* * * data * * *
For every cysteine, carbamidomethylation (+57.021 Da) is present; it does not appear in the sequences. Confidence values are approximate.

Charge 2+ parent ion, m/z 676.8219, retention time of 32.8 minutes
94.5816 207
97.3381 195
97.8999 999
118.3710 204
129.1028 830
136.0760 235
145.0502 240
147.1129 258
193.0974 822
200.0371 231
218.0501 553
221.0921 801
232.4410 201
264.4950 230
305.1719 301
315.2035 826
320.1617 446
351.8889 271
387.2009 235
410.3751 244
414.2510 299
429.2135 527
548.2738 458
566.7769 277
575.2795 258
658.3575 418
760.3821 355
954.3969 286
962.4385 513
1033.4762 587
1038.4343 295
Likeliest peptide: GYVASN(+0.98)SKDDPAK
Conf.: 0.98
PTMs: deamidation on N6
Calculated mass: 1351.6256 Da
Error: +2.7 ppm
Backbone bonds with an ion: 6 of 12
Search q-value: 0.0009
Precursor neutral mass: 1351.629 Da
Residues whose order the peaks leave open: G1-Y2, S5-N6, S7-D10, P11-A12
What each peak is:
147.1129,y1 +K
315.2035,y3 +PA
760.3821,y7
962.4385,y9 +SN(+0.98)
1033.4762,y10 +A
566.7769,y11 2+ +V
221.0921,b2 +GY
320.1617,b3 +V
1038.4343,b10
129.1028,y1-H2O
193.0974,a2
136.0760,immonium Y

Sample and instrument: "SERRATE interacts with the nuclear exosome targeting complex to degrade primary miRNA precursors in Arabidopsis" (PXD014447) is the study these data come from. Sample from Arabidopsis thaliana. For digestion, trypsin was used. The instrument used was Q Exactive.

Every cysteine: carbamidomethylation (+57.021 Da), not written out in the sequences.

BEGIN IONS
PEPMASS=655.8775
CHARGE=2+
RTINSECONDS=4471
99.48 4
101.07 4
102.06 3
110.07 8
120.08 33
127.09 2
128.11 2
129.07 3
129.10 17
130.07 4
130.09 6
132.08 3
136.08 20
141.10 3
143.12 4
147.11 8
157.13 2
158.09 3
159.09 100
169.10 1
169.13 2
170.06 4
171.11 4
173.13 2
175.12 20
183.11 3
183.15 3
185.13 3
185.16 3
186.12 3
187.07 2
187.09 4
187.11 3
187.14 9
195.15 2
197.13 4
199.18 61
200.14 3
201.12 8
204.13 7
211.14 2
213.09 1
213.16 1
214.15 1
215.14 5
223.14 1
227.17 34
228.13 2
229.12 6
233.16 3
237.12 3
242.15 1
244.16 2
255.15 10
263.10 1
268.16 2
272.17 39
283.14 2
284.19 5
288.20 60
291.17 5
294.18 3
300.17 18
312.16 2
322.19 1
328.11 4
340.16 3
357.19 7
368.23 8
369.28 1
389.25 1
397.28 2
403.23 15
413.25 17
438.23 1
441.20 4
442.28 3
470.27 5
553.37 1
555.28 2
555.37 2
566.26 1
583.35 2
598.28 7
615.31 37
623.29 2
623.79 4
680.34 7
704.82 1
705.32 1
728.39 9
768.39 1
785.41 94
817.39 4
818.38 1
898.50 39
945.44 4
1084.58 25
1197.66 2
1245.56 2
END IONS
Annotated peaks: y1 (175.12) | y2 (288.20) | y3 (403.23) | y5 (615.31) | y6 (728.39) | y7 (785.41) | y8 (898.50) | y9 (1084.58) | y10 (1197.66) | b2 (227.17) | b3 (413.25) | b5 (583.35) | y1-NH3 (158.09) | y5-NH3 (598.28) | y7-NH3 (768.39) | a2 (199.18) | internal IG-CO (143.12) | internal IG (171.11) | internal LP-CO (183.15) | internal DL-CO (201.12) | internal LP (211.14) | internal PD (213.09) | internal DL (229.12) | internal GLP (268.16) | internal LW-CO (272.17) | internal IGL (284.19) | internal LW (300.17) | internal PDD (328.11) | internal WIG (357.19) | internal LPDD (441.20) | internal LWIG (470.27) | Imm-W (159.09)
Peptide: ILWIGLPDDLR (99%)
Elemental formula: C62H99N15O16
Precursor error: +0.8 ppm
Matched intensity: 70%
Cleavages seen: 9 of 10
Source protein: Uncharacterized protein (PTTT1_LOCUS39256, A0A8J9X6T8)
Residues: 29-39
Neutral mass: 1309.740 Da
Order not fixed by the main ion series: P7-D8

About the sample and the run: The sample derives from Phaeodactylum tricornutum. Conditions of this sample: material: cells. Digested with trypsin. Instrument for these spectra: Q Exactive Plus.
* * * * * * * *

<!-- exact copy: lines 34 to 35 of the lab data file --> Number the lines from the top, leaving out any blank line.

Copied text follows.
Likeliest peptide: GYVASN(+0.98)SKDDPAK
Conf.: 0.98